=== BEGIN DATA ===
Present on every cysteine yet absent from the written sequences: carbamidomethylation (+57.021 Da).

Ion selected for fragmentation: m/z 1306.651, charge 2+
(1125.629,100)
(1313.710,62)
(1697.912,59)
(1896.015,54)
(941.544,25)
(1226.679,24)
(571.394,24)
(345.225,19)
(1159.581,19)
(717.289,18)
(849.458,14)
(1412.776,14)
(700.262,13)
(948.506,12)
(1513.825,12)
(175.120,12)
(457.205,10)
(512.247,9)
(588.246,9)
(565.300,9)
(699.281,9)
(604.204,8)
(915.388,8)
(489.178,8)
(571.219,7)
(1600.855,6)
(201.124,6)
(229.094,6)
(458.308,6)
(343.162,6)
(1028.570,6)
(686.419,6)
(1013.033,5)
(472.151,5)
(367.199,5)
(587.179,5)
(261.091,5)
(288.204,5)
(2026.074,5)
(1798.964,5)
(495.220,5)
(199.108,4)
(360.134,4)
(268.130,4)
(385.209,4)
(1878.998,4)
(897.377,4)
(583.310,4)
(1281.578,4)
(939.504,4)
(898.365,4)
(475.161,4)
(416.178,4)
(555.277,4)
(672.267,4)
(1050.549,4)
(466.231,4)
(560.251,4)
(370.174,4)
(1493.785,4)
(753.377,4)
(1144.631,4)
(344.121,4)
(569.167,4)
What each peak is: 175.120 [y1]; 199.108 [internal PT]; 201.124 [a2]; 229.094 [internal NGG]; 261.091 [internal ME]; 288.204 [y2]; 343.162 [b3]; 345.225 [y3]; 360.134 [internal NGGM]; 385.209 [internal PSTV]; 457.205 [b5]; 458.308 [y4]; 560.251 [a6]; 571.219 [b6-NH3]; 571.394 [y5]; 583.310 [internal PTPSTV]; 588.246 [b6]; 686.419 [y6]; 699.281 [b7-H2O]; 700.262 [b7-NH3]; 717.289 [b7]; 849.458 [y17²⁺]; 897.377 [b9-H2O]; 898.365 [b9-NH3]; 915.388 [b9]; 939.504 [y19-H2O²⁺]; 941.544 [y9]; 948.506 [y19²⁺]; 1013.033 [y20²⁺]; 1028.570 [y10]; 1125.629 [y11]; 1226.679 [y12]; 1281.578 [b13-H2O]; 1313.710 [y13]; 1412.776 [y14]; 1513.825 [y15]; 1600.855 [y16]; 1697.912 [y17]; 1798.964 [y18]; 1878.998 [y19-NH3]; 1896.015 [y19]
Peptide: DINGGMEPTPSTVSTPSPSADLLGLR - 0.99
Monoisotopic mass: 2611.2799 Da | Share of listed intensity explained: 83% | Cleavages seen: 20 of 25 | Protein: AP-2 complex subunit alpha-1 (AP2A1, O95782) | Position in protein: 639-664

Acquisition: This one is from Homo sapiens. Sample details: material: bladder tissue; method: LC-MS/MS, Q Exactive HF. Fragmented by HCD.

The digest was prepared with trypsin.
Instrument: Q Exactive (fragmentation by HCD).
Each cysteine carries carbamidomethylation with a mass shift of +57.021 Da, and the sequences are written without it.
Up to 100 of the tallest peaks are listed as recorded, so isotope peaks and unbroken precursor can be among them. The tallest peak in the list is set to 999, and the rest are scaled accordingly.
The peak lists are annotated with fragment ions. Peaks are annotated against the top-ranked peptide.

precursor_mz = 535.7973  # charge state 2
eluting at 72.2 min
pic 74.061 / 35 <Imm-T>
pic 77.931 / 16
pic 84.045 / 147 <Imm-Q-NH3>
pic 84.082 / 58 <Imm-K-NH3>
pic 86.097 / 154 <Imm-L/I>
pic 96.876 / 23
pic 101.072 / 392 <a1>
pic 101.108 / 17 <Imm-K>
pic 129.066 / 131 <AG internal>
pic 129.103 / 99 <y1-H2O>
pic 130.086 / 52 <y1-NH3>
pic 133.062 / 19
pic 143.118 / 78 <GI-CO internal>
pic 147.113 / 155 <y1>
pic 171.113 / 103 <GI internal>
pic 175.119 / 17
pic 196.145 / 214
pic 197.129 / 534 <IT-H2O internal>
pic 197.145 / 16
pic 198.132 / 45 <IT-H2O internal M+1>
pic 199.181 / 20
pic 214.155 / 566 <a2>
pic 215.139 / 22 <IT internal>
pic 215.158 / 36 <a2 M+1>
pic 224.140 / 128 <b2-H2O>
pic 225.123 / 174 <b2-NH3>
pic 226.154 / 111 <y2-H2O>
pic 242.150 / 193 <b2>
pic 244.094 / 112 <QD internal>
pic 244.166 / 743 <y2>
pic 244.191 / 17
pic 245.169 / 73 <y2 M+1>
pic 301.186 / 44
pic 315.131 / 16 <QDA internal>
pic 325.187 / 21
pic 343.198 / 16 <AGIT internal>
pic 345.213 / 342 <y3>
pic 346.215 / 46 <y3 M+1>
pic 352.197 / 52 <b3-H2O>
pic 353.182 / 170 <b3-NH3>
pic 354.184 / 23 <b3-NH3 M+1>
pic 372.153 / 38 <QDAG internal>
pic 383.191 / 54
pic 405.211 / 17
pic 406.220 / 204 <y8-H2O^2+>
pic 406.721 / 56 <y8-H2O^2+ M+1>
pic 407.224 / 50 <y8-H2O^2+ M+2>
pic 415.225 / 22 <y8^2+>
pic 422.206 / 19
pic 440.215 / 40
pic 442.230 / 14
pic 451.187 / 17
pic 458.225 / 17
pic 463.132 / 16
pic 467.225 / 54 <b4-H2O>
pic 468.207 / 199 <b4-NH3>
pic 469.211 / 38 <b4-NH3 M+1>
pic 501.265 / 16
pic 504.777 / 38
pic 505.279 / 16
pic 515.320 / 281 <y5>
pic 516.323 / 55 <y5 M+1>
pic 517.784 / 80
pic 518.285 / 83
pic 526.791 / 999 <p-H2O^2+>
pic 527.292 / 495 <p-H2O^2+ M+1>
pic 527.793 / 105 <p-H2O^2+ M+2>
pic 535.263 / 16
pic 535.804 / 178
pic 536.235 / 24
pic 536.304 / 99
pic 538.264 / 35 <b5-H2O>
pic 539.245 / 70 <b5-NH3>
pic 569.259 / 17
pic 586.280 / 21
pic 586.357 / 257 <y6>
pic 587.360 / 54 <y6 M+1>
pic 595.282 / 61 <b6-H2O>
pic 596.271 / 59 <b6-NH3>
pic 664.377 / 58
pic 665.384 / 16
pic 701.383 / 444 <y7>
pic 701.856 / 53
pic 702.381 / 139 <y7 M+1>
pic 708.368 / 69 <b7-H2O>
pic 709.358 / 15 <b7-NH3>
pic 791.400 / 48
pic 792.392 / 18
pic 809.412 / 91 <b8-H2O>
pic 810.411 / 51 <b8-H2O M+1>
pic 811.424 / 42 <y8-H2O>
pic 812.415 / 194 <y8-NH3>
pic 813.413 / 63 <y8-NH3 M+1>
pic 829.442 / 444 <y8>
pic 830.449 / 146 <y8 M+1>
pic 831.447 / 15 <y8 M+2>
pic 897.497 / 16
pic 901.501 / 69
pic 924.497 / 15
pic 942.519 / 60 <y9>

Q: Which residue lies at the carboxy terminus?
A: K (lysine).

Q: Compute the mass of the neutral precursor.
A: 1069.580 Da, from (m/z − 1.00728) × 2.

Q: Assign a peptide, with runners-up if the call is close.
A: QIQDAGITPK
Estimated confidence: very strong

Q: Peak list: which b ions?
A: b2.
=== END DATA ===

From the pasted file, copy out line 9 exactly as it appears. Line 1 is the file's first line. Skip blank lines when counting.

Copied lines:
(571.394,24)